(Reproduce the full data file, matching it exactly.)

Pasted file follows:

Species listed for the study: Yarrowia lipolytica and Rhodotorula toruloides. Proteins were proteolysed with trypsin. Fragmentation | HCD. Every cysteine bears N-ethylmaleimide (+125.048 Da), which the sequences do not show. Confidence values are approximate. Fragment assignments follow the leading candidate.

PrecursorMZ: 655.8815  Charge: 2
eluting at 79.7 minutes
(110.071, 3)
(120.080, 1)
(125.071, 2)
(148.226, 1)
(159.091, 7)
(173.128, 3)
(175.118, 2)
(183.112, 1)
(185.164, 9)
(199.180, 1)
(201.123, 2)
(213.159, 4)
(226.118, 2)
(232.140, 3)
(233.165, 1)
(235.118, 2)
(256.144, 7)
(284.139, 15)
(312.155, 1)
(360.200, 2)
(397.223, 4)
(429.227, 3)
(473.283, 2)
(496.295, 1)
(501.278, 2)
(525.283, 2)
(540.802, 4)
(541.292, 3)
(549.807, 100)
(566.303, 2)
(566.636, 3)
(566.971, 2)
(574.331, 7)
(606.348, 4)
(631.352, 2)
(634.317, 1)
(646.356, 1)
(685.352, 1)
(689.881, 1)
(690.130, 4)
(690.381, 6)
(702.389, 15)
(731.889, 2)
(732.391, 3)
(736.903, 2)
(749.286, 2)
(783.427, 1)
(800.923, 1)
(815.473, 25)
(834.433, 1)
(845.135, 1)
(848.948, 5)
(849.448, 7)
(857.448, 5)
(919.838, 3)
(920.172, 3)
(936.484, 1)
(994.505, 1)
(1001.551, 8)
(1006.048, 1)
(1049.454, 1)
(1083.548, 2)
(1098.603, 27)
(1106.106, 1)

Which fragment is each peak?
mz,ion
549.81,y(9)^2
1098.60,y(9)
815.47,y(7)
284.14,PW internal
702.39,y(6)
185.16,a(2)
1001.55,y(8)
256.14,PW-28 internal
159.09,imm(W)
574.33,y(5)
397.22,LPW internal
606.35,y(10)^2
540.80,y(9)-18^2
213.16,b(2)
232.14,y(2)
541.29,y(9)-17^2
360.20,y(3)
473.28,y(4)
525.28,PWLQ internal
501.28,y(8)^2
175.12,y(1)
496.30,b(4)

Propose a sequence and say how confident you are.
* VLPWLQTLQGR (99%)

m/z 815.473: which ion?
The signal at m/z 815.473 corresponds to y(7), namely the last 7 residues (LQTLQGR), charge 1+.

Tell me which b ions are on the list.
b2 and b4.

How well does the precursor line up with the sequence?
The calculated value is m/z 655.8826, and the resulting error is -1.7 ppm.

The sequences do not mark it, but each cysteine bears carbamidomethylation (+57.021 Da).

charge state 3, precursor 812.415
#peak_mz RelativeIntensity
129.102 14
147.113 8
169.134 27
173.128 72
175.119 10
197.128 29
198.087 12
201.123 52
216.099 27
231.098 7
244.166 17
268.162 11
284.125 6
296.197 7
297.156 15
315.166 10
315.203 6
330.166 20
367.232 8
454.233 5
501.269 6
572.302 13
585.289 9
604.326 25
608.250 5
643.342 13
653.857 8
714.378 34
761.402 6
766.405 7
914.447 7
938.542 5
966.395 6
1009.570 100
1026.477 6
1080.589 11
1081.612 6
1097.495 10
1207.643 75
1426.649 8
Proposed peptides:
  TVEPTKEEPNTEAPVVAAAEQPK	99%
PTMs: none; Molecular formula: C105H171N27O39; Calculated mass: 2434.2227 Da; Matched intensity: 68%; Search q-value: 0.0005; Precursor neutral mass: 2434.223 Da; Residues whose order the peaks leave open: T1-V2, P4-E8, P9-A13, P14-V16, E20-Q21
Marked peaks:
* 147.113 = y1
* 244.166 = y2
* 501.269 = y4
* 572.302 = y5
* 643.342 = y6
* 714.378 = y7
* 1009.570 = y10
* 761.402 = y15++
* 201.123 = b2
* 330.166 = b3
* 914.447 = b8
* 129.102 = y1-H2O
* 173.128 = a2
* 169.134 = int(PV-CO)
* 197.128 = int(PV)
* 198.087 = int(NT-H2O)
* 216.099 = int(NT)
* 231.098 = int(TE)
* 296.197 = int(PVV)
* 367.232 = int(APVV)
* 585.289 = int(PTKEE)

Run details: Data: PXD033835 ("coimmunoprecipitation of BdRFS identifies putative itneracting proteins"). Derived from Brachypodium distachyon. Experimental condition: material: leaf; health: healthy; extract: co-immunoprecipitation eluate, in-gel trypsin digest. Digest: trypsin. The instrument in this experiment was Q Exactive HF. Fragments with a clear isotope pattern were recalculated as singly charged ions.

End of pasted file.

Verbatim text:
Species listed for the study: Yarrowia lipolytica and Rhodotorula toruloides. Proteins were proteolysed with trypsin. Fragmentation | HCD. Every cysteine bears N-ethylmaleimide (+125.048 Da), which the sequences do not show. Confidence values are approximate. Fragment assignments follow the leading candidate.

PrecursorMZ: 655.8815  Charge: 2
eluting at 79.7 minutes
(110.071, 3)
(120.080, 1)
(125.071, 2)
(148.226, 1)
(159.091, 7)
(173.128, 3)
(175.118, 2)
(183.112, 1)
(185.164, 9)
(199.180, 1)
(201.123, 2)
(213.159, 4)
(226.118, 2)
(232.140, 3)
(233.165, 1)
(235.118, 2)
(256.144, 7)
(284.139, 15)
(312.155, 1)
(360.200, 2)
(397.223, 4)
(429.227, 3)
(473.283, 2)
(496.295, 1)
(501.278, 2)
(525.283, 2)
(540.802, 4)
(541.292, 3)
(549.807, 100)
(566.303, 2)
(566.636, 3)
(566.971, 2)
(574.331, 7)
(606.348, 4)
(631.352, 2)
(634.317, 1)
(646.356, 1)
(685.352, 1)
(689.881, 1)
(690.130, 4)
(690.381, 6)
(702.389, 15)
(731.889, 2)
(732.391, 3)
(736.903, 2)
(749.286, 2)
(783.427, 1)
(800.923, 1)
(815.473, 25)
(834.433, 1)
(845.135, 1)
(848.948, 5)
(849.448, 7)
(857.448, 5)
(919.838, 3)
(920.172, 3)
(936.484, 1)
(994.505, 1)
(1001.551, 8)
(1006.048, 1)
(1049.454, 1)
(1083.548, 2)
(1098.603, 27)
(1106.106, 1)

Which fragment is each peak?
mz,ion
549.81,y(9)^2
1098.60,y(9)
815.47,y(7)
284.14,PW internal
702.39,y(6)
185.16,a(2)
1001.55,y(8)
256.14,PW-28 internal
159.09,imm(W)
574.33,y(5)
397.22,LPW internal
606.35,y(10)^2
540.80,y(9)-18^2
213.16,b(2)
232.14,y(2)
541.29,y(9)-17^2
360.20,y(3)
473.28,y(4)
525.28,PWLQ internal
501.28,y(8)^2
175.12,y(1)
496.30,b(4)

Propose a sequence and say how confident you are.
* VLPWLQTLQGR (99%)

m/z 815.473: which ion?
The signal at m/z 815.473 corresponds to y(7), namely the last 7 residues (LQTLQGR), charge 1+.

Tell me which b ions are on the list.
b2 and b4.

How well does the precursor line up with the sequence?
The calculated value is m/z 655.8826, and the resulting error is -1.7 ppm.

The sequences do not mark it, but each cysteine bears carbamidomethylation (+57.021 Da).

charge state 3, precursor 812.415
#peak_mz RelativeIntensity
129.102 14
147.113 8
169.134 27
173.128 72
175.119 10
197.128 29
198.087 12
201.123 52
216.099 27
231.098 7
244.166 17
268.162 11
284.125 6
296.197 7
297.156 15
315.166 10
315.203 6
330.166 20
367.232 8
454.233 5
501.269 6
572.302 13
585.289 9
604.326 25
608.250 5
643.342 13
653.857 8
714.378 34
761.402 6
766.405 7
914.447 7
938.542 5
966.395 6
1009.570 100
1026.477 6
1080.589 11
1081.612 6
1097.495 10
1207.643 75
1426.649 8
Proposed peptides:
  TVEPTKEEPNTEAPVVAAAEQPK	99%
PTMs: none; Molecular formula: C105H171N27O39; Calculated mass: 2434.2227 Da; Matched intensity: 68%; Search q-value: 0.0005; Precursor neutral mass: 2434.223 Da; Residues whose order the peaks leave open: T1-V2, P4-E8, P9-A13, P14-V16, E20-Q21
Marked peaks:
* 147.113 = y1
* 244.166 = y2
* 501.269 = y4
* 572.302 = y5
* 643.342 = y6
* 714.378 = y7
* 1009.570 = y10
* 761.402 = y15++
* 201.123 = b2
* 330.166 = b3
* 914.447 = b8
* 129.102 = y1-H2O
* 173.128 = a2
* 169.134 = int(PV-CO)
* 197.128 = int(PV)
* 198.087 = int(NT-H2O)
* 216.099 = int(NT)
* 231.098 = int(TE)
* 296.197 = int(PVV)
* 367.232 = int(APVV)
* 585.289 = int(PTKEE)

Run details: Data: PXD033835 ("coimmunoprecipitation of BdRFS identifies putative itneracting proteins"). Derived from Brachypodium distachyon. Experimental condition: material: leaf; health: healthy; extract: co-immunoprecipitation eluate, in-gel trypsin digest. Digest: trypsin. The instrument in this experiment was Q Exactive HF. Fragments with a clear isotope pattern were recalculated as singly charged ions.